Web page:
Although specific embodiments of the invention have been described in detail herein with reference to the accompanying drawings, it is understood that the invention is not limited to those precise embodiments, and that various changes and modifications may be effected therein by one skilled in the art without departing from the scope or spirit of the invention as defined in the appended claims.
|Cited Patent||Filing date||Publication date||Applicant||Title|
|US2766374 *||Jul 25, 1951||Oct 9, 1956||Internat Telementer Corp||System and apparatus for determining popularity ratings of different transmitted programs|
|US3919479 *||Apr 8, 1974||Nov 11, 1975||First National Bank Of Boston||Broadcast signal identification system|
|US4025851 *||Nov 28, 1975||May 24, 1977||A.C. Nielsen Company||Automatic monitor for programs broadcast|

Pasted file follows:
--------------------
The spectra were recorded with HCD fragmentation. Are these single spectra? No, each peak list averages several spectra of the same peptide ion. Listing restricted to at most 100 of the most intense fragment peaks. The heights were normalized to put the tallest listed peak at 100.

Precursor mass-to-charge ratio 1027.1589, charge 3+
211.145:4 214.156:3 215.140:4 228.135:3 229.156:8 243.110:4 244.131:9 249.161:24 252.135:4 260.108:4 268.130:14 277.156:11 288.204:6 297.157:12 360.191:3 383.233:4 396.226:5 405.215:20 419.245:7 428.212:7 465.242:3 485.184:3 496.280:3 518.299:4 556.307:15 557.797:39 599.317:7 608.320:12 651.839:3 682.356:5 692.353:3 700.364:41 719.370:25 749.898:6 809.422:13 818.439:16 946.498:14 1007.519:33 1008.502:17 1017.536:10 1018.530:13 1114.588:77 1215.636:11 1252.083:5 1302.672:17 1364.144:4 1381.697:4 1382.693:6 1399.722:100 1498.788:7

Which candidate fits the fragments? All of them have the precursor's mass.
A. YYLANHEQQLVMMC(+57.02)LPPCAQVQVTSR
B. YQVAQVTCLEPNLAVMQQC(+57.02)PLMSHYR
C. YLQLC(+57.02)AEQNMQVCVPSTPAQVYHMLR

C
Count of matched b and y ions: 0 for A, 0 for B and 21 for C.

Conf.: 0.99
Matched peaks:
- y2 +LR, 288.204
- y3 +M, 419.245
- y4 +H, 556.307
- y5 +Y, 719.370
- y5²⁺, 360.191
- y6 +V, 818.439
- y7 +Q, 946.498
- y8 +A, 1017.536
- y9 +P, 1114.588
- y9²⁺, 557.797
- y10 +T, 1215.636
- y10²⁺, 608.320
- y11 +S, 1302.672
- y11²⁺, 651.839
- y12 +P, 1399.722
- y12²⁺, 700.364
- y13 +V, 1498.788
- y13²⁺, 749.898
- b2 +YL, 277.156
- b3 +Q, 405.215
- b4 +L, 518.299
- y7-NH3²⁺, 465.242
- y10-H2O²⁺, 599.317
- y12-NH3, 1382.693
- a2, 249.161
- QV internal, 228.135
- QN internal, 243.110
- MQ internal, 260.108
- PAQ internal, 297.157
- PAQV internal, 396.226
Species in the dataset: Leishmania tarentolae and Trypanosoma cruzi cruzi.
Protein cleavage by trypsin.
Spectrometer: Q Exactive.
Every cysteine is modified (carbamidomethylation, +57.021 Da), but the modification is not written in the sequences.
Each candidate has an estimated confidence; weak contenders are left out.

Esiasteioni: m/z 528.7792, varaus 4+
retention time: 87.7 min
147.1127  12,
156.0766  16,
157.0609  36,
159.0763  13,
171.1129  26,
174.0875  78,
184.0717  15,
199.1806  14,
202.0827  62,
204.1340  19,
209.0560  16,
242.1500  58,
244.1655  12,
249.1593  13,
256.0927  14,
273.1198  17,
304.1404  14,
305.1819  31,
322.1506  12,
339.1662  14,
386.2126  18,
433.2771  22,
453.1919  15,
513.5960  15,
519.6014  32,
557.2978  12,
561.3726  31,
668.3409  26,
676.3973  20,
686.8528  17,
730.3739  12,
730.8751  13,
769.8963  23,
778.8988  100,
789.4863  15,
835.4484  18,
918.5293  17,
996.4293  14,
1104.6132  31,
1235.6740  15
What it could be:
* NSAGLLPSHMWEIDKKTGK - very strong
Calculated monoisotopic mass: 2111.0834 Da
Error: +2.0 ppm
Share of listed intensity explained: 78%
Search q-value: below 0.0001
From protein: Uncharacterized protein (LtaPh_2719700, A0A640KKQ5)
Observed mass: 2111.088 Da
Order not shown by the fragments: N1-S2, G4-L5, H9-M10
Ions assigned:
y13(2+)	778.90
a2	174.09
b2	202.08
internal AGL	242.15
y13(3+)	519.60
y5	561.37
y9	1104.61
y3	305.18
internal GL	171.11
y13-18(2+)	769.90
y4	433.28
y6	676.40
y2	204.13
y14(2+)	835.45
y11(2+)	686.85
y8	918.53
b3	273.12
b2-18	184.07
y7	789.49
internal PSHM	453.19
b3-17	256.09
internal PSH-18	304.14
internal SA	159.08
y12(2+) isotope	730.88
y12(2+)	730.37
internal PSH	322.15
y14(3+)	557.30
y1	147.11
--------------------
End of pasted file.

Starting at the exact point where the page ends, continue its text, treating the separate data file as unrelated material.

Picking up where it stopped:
|US4230990 *||Mar 16, 1979||Oct 28, 1980||Lert John G Jr||Broadcast program identification method and system|
|US4450531 *||Sep 10, 1982||May 22, 1984||Ensco, Inc.||Broadcast signal recognition system and method|
|US4547804 *||Mar 21, 1983||Oct 15, 1985||Greenberg Burton L||Method and apparatus for the automatic identification and verification of commercial broadcast programs|
|US4599644 *||Oct 25, 1984||Jul 8, 1986||Peter Fischer||Method of and apparatus for monitoring video-channel reception|
|US4639799 *||Nov 19, 1984||Jan 27, 1987||Victor Company Of Japan, Ltd.||Magnetic tape recording and reproducing apparatus with rotatable drum having inclined heads|
|US4677466 *||Jul 29, 1985||Jun 30, 1987||A. C. Nielsen Company||Broadcast program identification method and apparatus|
|US4697209 *||Apr 26, 1984||Sep 29, 1987||A. C. Nielsen Company||Methods and apparatus for automatically identifying programs viewed or recorded|
|US4718106 *||May 12, 1986||Jan 5, 1988||Weinblatt Lee S||Survey of radio audience|